Rating: The Good – 74.4 Genre: Drama, Sport Duration: 134 mins Director: Bennett Miller Stars: Steve Carell, Channing Tatum, Mark Ruffalo
When a billionaire dilettante, John du Pont, attempts to build a reputation as a wrestling coach, he persuades the more vulnerable of the Olympic champion Schultz brothers, Mark, to lead his new team on his family’s Foxcatcher estate. As du Pont insinuates himself into Mark’s life until the latter withdraws, the disturbed misfit refocuses his attempt to lure the older brother, Dave, to Team Foxcatcher to the ultimate detriment of both siblings.
Based on actual events, Bennett Miller’s flagellating drama is a cognitively murky examination of the loneliness and exasperation of unfulfillment, from both human and more extreme perspectives. Changing Tatum becomes the focus for the former as the insecure and confused young man who has lived in the shadow of his older brother’s heroics. It’s a revelatory turn from the former model as he distills all the raging emotion of his character into a dangerous simmer. Representing the psychotic end of that personality’s spectrum is Steve Carell in an outstanding turn against type. Bloated with rabid inferiority issues and deranged paranoia, he’s unrecognisable as the insidious du Pont. But rounding off the cast as Dave Schultz is Mark Ruffalo and it’s the performance we always knew was coming from this consistently impressive actor. With rather limited screen time, given the first two acts’ focus on the other two characters, he gives this story the emotional grounding it desperately needs. It’s a touching not to mention commanding piece of acting that should consolidate his reputation as one of the best actors working today.
Telling a distinctly unusual tale, Foxcatcher offers much in the way of psychological intrigue and it curiously compels on those terms alone. Flush with revealing symbolism and set against Rob Simonsen’s (Moneyball) thoughtful score, it’s another starkly polished film from Miller in which he spends much of his time laying an immaculately composed canvas for his drama. But, while there’s plenty of it, it unfortunately needed more traction. Whereas Miller was aiming for a pensive touch, his directing instead feels a tad aloof. With such strong characters, we needed to see more of their human side. And in the case of Ruffalo who still managed to imbue Dave Schultz with all manner of deeply impressive personal touches, embracing that side to the story might well have paid dividends. As it stands, Foxcatcher remains an affecting work but not one that will bear too many revisits.
Rating: The Good – 73.8 Genre: Drama, Comedy Duration: 103 mins Director: Nat Faxon, Jim Rash Stars: Liam James, Steve Carell, Toni Collette, Sam Rockwell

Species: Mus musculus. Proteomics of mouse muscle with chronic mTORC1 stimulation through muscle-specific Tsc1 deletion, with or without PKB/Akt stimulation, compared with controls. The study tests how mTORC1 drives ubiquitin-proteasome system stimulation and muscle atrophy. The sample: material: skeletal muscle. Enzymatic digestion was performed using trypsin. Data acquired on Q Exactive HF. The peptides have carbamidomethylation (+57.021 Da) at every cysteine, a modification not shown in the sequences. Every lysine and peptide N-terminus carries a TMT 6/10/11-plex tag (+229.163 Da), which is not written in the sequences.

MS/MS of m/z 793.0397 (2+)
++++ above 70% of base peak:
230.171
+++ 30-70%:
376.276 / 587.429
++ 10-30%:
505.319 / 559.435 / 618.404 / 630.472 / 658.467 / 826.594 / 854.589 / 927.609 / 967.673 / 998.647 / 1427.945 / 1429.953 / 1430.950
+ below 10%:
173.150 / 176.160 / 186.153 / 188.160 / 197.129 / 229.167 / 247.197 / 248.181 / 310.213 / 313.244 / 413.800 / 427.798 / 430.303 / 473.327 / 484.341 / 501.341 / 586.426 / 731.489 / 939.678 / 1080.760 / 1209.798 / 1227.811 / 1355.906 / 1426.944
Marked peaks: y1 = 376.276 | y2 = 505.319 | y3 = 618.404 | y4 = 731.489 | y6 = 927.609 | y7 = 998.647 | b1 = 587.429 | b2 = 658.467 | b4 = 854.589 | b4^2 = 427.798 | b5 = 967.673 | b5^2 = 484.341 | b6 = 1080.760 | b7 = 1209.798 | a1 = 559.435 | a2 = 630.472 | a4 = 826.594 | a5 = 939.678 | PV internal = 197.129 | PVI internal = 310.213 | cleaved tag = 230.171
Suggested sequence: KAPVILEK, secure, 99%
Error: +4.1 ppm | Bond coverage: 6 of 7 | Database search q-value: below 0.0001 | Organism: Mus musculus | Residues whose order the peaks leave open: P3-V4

Endearing drama following an awkward teenager as he and his mother spend the summer at her cantankerous boyfriend’s beach house. While the mother gets indoctrinated into her boyfriend’s grownups-gone-wild culture, he finds solace at a local water park under the wing of its wisecracking manager. Rights of passage comedies are difficult to get right because there’s often an onus on the filmmakers to extract the comedy from real life. But as comedy more typically comes from exaggerated characterisation and circumstances, that is easier said than done. The Way Way Back has its fair share of exaggerations but so charming is the project and so easy is it to watch, that they successfully solicit our forgiveness for such transgressions. Of course, that much of the comedy does indeed emerge from realistic sequences (or at least the emotions they’re built around) and that those sequences are so perceptively judged and written helps a great deal.
Critical to this type of film is the script and cast and the former (courtesy of Nat Faxon and Jim Rash) is an honest breath of fresh air, rarely sacrificing the film’s sentiments for cheap gags or tangential comedy vignettes. The latter is loaded with quality from the typically wonderful Toni Collett as the mother to an against-type Steve Carell as her asshole boyfriend. Allison Janney is the crazy neighbour responsible for most of the wilder antics and fulfilling that remit to perfection. As is always the case, The Way Way Back is infinitely enriched by the presence of Sam Rockwell as the park manager. Playing a big kid with a big heart in a quirky comedy is meat and potatoes to Rockwell but his charisma is irresistible and sends a charge of energy throughout the movie.
That said, the real rewards to be found here are in young Liam James’ central performance and his relationship with Collette and Rockell’s characters. Charmingly awkward, entirely sympathetic, yet with a hidden strength he’s the steady pulse at the movie’s core. Collette puts in a gorgeous turn as the insecure mother and there’s so much warmth between mother and son that the movie satisfies despite the darker themes of loneliness. In that last regard, credit must go to Collette and Carell who work terrifically in balancing the tone of the film by maintaining an undercurrent of seriousness through all the laughter. Carell for his part is fantastic as the selfish streak of misery and close observers of this film won’t be too surprised by his more recent Foxcatcher turn. But as deep as everything gets into the adolescent and midlife crises departments, any heaviness is blown away by the fresh sense of fun that Faxon and Rash’s writing and directing bring to the party.